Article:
Joni Seager (2014) Carson’s Silent Spring : A Reader's Guide. Bloomsbury Publishing PLC. Available at: https://ebookcentral.proquest.com/lib/WARW/reader.action?docID=1742601&ppg=25.
Kim Worthy (1992) ‘HEARTS OF DARKNESS: MAKING ART, MAKING HISTORY, MAKING MONEY, MAKING “VIETNAM”’, Cinéaste. Cineaste Publishers, Inc., 19(2), pp. 24–27. Available at: https://www.jstor.org/stable/41687192.
‘Live and Let Die’ (1973). ITV London. Available at: https://learningonscreen.ac.uk/ondemand/index.php/prog/0003EA95?bcast=124134064.
Neal Stephenson (2015) Seveneves. The Borough Press. Available at: https://www.amazon.co.uk/Seveneves-Neal-Stephenson/dp/0008132518.
Rachel Carson (2002) Silent Spring. Boston: Houghton Mifflin.
Revelation 6 King James Version (no date). Available at: https://www.biblegateway.com/passage/?search=Revelation+6&version=KJV.
Sarah Juliet Lauro (30ADa) The Transatlantic Zombie: Slavery, Rebellion, and Living Death (American Literatures Initiative). Rutgers University Press. Available at: https://www.amazon.co.uk/Transatlantic-Zombie-Rebellion-Literatures-Initiative/dp/0813568838.
Sarah Juliet Lauro (30ADb) The Transatlantic Zombie: Slavery, Rebellion, and Living Death (American Literatures Initiative). Rutgers University Press. Available at: https://www.amazon.co.uk/Transatlantic-Zombie-Rebellion-Literatures-Initiative/dp/0813568838.
Susan Buck-Morss (2000) ‘Hegel and Haiti’, Critical Inquiry. The University of Chicago Press, 26(4), pp. 821–865. Available at: https://www.jstor.org/stable/1344332.
The Oxford Handbook of Apocalyptic Literature (no date). Available at: http://www.oxfordhandbooks.com/view/10.1093/oxfordhb/9780199856497.001.0001/oxfordhb-9780199856497.
‘The Subject and Power | Critical Inquiry: Vol 8, No 4’ (no date). Available at: https://www.journals.uchicago.edu/doi/pdfplus/10.1086/448181.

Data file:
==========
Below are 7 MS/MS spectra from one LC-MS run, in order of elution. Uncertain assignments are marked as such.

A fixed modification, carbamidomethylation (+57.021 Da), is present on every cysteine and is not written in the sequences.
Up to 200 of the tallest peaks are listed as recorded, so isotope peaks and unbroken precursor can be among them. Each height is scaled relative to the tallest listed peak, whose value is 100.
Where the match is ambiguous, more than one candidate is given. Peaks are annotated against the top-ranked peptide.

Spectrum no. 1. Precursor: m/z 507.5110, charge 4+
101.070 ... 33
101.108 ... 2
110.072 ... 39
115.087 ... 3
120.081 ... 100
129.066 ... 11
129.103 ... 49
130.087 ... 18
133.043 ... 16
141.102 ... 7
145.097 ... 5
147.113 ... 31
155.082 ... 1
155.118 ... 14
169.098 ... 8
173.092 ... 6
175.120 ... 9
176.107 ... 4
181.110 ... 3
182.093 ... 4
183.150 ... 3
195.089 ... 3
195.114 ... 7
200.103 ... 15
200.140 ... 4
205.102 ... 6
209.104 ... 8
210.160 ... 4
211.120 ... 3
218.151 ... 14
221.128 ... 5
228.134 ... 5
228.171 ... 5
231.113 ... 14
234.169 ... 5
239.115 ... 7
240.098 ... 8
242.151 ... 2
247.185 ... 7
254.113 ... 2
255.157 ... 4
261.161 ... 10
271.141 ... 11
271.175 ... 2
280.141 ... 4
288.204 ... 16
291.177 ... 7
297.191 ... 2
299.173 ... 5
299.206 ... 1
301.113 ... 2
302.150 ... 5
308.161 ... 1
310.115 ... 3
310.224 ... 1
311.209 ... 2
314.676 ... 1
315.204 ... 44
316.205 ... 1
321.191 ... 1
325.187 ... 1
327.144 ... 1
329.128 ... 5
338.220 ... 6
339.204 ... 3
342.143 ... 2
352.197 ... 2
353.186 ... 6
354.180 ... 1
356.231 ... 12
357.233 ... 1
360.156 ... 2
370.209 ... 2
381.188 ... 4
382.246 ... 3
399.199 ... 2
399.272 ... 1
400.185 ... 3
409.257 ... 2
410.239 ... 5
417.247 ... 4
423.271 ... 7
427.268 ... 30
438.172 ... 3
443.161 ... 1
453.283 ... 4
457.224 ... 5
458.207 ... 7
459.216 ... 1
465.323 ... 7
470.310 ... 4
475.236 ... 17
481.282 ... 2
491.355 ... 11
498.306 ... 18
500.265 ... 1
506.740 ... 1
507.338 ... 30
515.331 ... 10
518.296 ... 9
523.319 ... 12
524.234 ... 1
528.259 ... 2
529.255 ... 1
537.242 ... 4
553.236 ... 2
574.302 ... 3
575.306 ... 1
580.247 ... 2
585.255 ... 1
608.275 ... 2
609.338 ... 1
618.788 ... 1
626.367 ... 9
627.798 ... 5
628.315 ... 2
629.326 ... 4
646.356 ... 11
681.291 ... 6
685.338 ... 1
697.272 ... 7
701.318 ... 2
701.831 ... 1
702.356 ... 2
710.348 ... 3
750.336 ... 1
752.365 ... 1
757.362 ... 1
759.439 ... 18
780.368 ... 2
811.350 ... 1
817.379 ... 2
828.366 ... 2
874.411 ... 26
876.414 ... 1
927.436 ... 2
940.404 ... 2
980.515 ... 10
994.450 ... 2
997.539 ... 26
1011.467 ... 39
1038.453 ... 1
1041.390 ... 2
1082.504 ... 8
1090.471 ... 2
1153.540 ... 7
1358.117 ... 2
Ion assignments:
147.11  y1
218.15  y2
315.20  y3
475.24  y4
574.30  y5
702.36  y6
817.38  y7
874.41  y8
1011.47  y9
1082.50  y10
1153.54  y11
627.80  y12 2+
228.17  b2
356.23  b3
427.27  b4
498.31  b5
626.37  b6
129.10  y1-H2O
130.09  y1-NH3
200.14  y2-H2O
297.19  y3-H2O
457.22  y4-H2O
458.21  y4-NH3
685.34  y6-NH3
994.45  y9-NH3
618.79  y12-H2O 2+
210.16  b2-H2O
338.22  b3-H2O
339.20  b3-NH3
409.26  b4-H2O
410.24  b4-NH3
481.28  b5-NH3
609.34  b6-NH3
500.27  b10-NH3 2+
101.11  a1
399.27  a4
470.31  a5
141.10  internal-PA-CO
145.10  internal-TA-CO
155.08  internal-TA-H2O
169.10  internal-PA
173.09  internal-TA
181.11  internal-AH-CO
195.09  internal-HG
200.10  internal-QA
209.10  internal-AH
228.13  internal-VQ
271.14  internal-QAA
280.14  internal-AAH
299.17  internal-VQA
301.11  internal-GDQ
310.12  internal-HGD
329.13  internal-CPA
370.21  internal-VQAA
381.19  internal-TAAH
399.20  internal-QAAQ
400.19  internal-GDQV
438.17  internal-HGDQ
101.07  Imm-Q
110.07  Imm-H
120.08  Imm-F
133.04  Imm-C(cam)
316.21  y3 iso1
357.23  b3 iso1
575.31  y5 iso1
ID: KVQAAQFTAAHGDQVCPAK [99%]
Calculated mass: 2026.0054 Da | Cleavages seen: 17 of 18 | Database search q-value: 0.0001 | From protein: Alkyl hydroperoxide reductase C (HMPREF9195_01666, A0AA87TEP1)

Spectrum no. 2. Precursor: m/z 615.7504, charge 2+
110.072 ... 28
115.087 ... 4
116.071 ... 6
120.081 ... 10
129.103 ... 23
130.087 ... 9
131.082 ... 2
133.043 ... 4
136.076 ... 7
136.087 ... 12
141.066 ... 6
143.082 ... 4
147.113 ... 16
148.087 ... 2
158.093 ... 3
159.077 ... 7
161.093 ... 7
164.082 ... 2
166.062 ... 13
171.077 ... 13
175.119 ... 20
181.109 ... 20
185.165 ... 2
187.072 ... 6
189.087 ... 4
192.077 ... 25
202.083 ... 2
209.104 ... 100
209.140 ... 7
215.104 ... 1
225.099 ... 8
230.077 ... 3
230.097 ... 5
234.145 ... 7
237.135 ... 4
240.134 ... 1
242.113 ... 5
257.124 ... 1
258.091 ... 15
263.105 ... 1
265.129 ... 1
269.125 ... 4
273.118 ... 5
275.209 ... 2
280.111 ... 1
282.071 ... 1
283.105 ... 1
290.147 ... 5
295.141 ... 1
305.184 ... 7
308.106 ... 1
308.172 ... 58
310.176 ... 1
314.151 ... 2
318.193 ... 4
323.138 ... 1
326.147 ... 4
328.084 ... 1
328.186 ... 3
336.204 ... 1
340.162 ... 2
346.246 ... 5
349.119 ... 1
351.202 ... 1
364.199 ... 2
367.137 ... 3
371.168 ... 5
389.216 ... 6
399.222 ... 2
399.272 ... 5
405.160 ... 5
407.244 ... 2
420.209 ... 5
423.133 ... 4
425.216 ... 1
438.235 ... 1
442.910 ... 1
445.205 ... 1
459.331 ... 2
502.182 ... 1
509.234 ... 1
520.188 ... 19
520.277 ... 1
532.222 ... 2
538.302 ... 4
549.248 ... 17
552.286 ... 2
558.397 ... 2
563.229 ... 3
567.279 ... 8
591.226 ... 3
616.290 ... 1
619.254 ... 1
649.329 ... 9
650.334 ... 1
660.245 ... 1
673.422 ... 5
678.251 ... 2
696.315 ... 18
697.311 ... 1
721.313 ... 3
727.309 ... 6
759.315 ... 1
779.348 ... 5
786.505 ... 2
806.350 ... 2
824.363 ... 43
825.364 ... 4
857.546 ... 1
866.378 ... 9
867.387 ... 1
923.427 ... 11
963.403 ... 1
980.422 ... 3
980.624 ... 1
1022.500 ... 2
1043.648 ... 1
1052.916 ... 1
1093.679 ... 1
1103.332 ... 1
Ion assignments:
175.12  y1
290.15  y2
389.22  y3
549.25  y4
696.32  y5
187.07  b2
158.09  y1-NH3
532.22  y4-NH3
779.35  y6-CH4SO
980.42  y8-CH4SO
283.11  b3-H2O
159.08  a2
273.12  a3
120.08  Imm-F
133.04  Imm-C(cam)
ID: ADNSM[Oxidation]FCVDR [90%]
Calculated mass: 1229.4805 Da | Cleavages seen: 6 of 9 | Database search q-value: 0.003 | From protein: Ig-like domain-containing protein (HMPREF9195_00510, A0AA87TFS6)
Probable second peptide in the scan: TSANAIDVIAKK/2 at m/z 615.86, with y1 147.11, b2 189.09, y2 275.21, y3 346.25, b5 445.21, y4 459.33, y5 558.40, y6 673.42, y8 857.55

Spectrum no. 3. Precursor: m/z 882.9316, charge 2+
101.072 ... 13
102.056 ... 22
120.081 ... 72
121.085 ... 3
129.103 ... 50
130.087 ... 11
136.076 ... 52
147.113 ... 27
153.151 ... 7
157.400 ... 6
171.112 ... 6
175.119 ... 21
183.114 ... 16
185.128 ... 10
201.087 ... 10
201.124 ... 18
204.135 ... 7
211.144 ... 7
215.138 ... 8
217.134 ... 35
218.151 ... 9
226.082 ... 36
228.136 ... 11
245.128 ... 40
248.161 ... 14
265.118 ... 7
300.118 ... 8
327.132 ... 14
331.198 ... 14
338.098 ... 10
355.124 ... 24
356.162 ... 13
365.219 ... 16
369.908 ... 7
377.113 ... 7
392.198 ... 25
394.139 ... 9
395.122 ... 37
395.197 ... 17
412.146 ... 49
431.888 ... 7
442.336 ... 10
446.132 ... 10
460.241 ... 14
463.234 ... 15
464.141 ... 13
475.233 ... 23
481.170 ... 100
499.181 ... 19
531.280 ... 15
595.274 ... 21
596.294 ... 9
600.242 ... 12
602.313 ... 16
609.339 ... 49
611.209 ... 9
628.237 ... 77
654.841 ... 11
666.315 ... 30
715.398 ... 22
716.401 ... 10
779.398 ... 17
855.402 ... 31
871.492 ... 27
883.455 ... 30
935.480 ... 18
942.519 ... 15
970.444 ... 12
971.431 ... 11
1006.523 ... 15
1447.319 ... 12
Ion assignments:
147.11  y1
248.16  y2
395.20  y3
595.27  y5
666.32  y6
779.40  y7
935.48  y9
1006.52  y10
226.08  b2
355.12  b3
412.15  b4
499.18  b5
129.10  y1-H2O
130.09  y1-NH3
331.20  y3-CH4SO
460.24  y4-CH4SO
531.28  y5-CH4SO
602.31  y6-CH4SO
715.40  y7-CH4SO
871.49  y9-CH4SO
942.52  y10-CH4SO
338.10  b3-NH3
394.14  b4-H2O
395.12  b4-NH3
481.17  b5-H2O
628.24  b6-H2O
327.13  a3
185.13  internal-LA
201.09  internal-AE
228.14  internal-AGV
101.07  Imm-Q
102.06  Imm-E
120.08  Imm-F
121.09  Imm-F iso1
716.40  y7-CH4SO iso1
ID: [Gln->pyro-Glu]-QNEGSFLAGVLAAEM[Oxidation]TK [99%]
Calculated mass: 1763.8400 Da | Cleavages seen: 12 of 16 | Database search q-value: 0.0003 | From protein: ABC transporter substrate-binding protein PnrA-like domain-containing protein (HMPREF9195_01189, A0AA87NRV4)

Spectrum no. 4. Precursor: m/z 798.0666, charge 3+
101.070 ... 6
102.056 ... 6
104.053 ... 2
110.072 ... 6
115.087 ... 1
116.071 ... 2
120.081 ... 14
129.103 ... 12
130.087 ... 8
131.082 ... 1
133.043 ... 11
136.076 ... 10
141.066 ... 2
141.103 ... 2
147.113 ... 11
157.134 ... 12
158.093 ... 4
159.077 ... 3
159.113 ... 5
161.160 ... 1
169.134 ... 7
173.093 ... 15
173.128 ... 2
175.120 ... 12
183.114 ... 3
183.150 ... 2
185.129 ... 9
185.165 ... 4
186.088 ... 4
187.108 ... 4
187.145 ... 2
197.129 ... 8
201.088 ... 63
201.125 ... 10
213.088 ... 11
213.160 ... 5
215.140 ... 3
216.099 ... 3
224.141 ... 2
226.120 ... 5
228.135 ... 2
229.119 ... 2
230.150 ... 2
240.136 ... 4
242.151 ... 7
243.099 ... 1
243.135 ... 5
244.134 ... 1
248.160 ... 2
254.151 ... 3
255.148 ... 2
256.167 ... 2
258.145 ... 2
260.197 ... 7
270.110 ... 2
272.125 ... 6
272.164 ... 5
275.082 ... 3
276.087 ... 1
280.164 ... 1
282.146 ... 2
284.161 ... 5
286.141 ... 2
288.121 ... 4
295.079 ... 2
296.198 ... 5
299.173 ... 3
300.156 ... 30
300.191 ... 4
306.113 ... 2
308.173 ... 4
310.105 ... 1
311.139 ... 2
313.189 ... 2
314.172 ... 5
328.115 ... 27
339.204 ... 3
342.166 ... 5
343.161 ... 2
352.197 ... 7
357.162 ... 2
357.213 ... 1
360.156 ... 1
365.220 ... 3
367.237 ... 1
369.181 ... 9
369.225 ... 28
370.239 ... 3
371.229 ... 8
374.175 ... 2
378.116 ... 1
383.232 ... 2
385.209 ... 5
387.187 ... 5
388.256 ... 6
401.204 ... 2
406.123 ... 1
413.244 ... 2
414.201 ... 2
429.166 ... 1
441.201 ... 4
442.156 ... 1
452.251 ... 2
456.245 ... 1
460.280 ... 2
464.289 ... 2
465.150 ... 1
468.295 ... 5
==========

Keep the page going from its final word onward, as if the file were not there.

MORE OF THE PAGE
‘Wall-E (2008)’ (no date). BBC1 London. Available at: https://learningonscreen.ac.uk/ondemand/index.php/prog/0117C7C5?bcast=115584441.
Douglas Adams. The Hitchhiker’s Guide to the Galaxy (Pan Books, 1979)
Rachel Carson. Silent Spring (Penguin, 1965).
Kelton Cobb, ed. The Blackwell Guide to Religion and Popular Culture (Blackwell, 2008).
James F. Cooper, Jr. and Kenneth P. Minkema, eds. The Sermon Notebook of Samuel Parris, 1689-1694 (University Press of Virginia, 1993).
Mary B. Cunningham and Elizabeth Theokritoff, eds. The Cambridge Companion to Orthodox Christian Theology (Cambridge University Press, 2009).
Jared Diamond. Collapse: How Societies Choose to Fail or Succeed, 2nd edn. (Norton, 2011).
John S. Dryzek, et. al., eds. The Oxford Handbook of Climate Change and Society (Oxford University Press, 2011).
Andrew George, trans. The Epic of Gilgamesh (Penguin, 2000).
Hesiod. Theogony, trans. Glenn W. Most. (Loeb, 2014).
Safa Motesherrei, et. al. “Human and nature dynamics (HANDY): Modeling inequality and use of resources in the collapse or sustainability of societies” in Ecological Economics 101 (2014), pp. 90-102.
James T. Palmer, ed. The Apocalypse in the Early Middle Ages (Cambridge University Press, 2014).
Neal Stephenson. Seveneves (Morrow, 2015).
Carl Sagan. The Pale Blue Dot: A Vision of the Human Future in Space (Random House, 1994).
J. B. Stump and Alan G. Padgett, eds. The Blackwell Companion to Science and Christianity (Blackwell, 2012).
Snorri Sturluson. The Prose Edda, trans. Anthony Faulkes (Everyman, 1987).
Jerry L. Wallis, ed. The Oxford Handbook of Eschatology (Oxford University Press, 2008).
Tim Winter, ed. The Cambridge Companion to Classical Islamic Theology (Cambridge University Press, 2008).
Additional Reading opportunities
Apocalypse Now (United Artists, 1979).
Live and Let Die (United Artists, 1973).
Wall-E (Pixar, 2008).
Critical Essay (50%)
Discursive Outline (20%)
Reflective Journal (20%)
Group Presentation (10%)